When you use a full motion mount, the outward tension stress increases greatly as the TV is tilted, and there is also a twisting, or torsion stress on the bolts and the studs as the TV is moved from side to side.

Two well placed lag bolts can handle most of the stress, but you should supplement them with wallboard anchors at both sides of the mount. I would recommend using two on each side and would use strap toggles.

strap toggle

The straps are shifted so the metal toggle section is parallel, inserted into a predrilled hole in the drywall. The straps are then shifted, turning the toggle perpendicular to the strap and parallel to the inside of the drywall. The toggle is then snugged to the wall by pushing the collar to the outside surface of the drywall, and the excess straps are broken off. The bolt is then inserted through the mount and into the toggle.

These will hold the mount tightly and spread the outward and twisting stresses over a large area of drywall. The lag bolts will still carry most of the stresses. You should be fine.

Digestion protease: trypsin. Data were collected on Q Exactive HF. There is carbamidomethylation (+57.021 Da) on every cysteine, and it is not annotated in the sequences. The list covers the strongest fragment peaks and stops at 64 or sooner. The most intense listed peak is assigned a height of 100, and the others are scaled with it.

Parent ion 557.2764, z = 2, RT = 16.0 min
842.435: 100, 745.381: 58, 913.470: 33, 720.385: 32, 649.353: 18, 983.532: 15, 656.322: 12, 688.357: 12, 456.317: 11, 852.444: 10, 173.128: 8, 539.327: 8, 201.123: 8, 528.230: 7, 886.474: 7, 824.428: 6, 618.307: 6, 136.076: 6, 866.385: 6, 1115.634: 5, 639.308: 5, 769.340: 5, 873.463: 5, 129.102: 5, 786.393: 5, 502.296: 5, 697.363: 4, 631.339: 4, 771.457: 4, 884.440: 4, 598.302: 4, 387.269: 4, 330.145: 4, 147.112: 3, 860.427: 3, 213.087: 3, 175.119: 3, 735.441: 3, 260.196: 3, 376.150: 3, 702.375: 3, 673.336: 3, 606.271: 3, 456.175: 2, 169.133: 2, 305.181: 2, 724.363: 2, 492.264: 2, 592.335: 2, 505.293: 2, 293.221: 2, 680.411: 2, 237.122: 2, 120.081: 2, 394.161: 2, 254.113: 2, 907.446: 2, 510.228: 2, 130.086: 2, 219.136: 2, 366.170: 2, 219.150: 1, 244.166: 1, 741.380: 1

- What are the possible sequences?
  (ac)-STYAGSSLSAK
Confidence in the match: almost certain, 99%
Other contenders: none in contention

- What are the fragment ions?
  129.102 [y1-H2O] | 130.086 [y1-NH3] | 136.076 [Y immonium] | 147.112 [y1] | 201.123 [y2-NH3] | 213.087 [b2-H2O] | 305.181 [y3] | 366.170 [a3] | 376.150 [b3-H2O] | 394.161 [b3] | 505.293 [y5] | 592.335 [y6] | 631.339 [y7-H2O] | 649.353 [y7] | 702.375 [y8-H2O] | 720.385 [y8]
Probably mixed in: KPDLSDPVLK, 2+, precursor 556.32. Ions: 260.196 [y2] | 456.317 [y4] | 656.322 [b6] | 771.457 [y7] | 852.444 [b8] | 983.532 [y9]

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4 lags in two studs is sufficient. The 8" mentioned is not "unsupported" it is cantilevered with plenty of support.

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It isn't necessary to center the mount on the studs. As long as you hit the studs, you'll be fine. Make sure you locate them as accurately as possible.

UPDATE: Both of the options in your update would be fine. As long as you hit two studs, with the center of the mount between the studs, it will be solid.

If you want it right on center, you could put two lags through the center of the mount into the center stud, and a pair of Snaptoggles into the drywall on either side. The lags would bear the lion's share of the weight (and would probably be adequate by themselves) and the Snaptoggles would insure that the mount doesn't flex / stays flat.

  • Either option in your update will be fine. If you want it dead center, you could put a pair of lags through the center of the mount into the center stud, and use a pair of Snaptoggles on either side. – batsplatsterson Oct 21 '15 at 4:25